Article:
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Spanish Food Vocabulary

Colloquial Spanish Food Vocabulary You Need to Know

You can spend years studying a language and still have trouble understanding native speakers. They commonly use everyday language or colloquial expressions, which can make comprehension challenging. Talking about food is no different, and thus, there’s a lot of colloquial vocabulary related to Spanish food.

Food is very important in Spanish culture, and Spaniards have a rich vocabulary related to food. For this reason, if you really want to connect with someone in Spain, talk about their food, and you’ll make them happy. But if you want to go even further, speak their language colloquially!

To help you with your next conversation, we’ve gathered the most common colloquial Spanish food vocabulary, including expressions, nouns and verbs.

Let’s get started!

Colloquial Spanish Food Expressions

Comer de gorra

Literal translation: To eat of hat.

Meaning: To eat for free.

Example:

  • Hoy he comido de gorra, mi jefe ha pagado la comida.

Comer como un cerdo, ponerse hasta el culo o ponerse las botas

Literal translation:

  • To eat like a pig.
  • To put yourself until the butt or the boots on.

Meaning: To pig out.

Examples:

  • Siempre como como un cerdo en casa de mi madre. 
  • Me he puesto hasta el culo de gambas.
  • Me puse las botas en el buffet. 

Estar piripi

Literal translation: To be piripi.

Meaning: To be drunk.

Example:

  • Con solo dos cervezas ya estoy piripi. 

Estar borracho como una cuba

Literal translation: To be drunk as a barrel.

Meaning: To be drunk as a skunk.

Example:

  • Ha bebido mucho en la fiesta, está borracho como una cuba. 

Estar de muerte, estar para chuparse los dedos o estar de rechupete

Literal translation:

  • To be of death or of rechupete.
  • To be for licking the fingers.

Meaning:

  • To be out of this world.
  • To be finger lickin’ good.
  • A meal is exquisite.

Examples:

  • Esta paella está de muerte. 
  • La tortilla de patata que me hizo mi madre estaba para chuparse los dedos. 
  • El cocido está de rechupete.

Ir/se de tapas o cañas

Literal translation: To go of tapas or cañas.

Meaning: To go around the bars and have some tapas and cañas.

Example:

  • ¡Vámonos de tapas/cañas por Barcelona!

Salir de tapas o cañas

Literal translation: To go out of tapas or cañas.

Meaning: To go around the bars and have some tapas and cañas.

Example:

  • ¿Quieres salir de tapas/cañas por Barcelona? 

Tomar el vermut o vermú

Literal translation: To drink the vermouth.

Meaning: To get a snack before the big meal of the day (around 2-3pm). Normally a drink with tapas.

Example:

  • Vamos al bar a tomar el vermut/vermú
SpanishEnglish
Comer de gorra
To eat for free
Comer como un cerdo Ponerse hasta el culo Ponerse las botas
To pig out
Estar piripi
To be drunk
Estar borracho como una cuba
To be drunk as a skunk
Estar de muerte
Estar para chuparse los dedos
Estar de rechupete
To be out of this world
To be finger lickin’ good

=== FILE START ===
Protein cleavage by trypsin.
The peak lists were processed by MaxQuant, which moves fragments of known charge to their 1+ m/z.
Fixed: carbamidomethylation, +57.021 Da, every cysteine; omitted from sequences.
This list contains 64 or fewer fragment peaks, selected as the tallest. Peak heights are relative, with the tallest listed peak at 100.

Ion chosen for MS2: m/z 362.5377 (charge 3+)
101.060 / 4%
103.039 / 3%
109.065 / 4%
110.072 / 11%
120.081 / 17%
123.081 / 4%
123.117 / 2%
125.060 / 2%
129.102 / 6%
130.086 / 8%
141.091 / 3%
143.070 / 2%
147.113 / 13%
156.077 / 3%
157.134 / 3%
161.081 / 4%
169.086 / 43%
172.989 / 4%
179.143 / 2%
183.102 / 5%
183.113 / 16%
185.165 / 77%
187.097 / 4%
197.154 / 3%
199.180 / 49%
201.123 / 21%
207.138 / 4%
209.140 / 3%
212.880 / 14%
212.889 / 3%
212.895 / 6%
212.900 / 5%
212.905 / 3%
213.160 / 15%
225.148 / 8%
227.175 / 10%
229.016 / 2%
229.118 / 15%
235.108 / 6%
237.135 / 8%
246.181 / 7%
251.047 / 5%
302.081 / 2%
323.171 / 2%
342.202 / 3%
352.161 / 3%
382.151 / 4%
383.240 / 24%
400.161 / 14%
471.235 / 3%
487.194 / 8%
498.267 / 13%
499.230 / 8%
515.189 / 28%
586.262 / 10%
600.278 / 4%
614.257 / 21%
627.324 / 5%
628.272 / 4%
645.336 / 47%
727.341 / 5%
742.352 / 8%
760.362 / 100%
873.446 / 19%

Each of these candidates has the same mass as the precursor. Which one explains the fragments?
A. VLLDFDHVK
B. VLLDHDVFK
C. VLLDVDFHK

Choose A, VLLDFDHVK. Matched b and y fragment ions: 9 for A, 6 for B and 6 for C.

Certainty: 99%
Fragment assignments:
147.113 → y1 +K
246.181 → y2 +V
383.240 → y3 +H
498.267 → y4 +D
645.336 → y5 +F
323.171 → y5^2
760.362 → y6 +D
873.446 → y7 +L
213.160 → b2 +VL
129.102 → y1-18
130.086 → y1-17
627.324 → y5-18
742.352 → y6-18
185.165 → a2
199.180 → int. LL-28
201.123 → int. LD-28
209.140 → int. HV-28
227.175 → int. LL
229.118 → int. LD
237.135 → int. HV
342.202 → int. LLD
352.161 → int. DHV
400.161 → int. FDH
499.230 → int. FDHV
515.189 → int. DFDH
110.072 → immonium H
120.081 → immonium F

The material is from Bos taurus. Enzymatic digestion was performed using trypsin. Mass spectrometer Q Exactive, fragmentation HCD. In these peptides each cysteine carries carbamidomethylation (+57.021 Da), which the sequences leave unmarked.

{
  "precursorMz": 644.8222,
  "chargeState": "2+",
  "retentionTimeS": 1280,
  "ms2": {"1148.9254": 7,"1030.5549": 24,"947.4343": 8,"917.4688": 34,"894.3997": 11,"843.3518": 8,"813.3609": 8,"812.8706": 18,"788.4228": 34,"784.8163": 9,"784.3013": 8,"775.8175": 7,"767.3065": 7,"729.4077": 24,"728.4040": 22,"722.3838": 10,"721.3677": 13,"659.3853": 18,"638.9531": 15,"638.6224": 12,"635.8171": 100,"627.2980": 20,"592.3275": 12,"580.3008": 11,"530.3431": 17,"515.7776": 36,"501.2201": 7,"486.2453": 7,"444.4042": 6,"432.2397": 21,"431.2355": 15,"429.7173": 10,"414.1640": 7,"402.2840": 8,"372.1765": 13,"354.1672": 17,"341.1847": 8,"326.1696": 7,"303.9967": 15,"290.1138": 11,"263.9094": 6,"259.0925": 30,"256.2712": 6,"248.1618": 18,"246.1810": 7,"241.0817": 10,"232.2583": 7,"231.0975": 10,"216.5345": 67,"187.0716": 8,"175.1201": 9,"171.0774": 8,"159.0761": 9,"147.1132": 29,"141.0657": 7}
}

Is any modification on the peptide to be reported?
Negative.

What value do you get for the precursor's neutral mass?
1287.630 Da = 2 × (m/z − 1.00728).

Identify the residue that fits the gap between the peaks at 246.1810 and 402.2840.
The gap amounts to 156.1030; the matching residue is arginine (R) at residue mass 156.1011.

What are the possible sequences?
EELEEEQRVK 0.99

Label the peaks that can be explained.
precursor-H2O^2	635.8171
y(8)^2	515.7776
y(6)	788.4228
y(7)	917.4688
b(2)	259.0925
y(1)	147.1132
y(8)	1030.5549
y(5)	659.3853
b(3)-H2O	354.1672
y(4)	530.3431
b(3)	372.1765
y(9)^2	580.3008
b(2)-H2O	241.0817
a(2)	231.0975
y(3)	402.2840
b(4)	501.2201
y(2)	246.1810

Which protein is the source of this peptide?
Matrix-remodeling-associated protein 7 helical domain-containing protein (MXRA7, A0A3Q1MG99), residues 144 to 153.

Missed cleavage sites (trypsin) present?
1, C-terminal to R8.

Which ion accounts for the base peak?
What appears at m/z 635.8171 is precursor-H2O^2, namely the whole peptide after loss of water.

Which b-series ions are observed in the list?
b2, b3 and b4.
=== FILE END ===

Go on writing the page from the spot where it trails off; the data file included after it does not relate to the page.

A meal is exquisite
Ir/se de tapas o cañas
To go around the bars and have some tapas and cañas
Salir de tapas o cañas
To go around the bars and have some tapas and cañas.
Tomar el vermut o vermú
To get a snack before the big meal of the day (around 2-3pm). Normally a drink with tapas.

Colloquial Spanish Food Nouns

El bocata

Meaning: Sandwich.

Example

  • Me encantan los bocatas de lomo. 

El botellón

Meaning: Drinking in the street.

Example:

  • Esos chicos siempre hacen botellón en el parque. 

La tajada

Meaning: Smashed, wasted, blotted, drunk, plastered or blacked out.

Example:

  • Menuda tajada que lleva ese chico después de beberse toda la sangría. 

El tapeo

Meaning: Eating tapas.

Example:

  • ¡Vámonos de tapeo! 

La birra

Meaning: A beer.

Example:

  • Quiero una birra. 

El cubata

Meaning: A rum and coke cocktail.

Example:

  • Prefiero un cubata a una birra. 
spanishenglish
El bocata
Sandwich
El botellón
Drinking in the street
La tajada
Smashed
Wasted
Blotted
Drunk
Plastered
Blacked out
El tapeo
Eating tapas
La birra
A beer
El cubata
A rum and coke cocktail

Colloquial Spanish Food Verbs

Tapear

Meaning: To eat tapas in a bar.

Example:

  • Tapeo todos los fines de semana con mis amigos. 

Jalar

Meaning: To eat when you are starving.

Example:

  • ¡Vamos a jalar que me muero de hambre! 
spanishenglish
Tapear
To eat tapas in a bar
Jalar
To eat when you are starving

Final Thoughts

We encourage you to become familiar with colloquial Spanish food vocabulary to make your cultural and language immersion easier.

We advise you to not get obsessed with speaking formally. Often, people don’t speak strictly formal or grammatically correct during their everyday lives. Instead, they use a lot of slang.

Besides attending courses, practicing with native speakers is essential. You will learn the “real language”, all the words and expressions that people use in their daily lives.

Before you leave, we’d like to share how you can enhance your food related vocabulary and get ready for your next trip to Spain with our How to Oder Food Audio & eBook. Inside, you will find an extend collection of vocabulary with their translation to English. Download it and practice with it wherever you are.

Also, we would love to hear from you.

  • Had you ever heard this vocabulary before?
  • What other colloquial Spanish food vocabulary do you know?

Share your answers in the comment section below!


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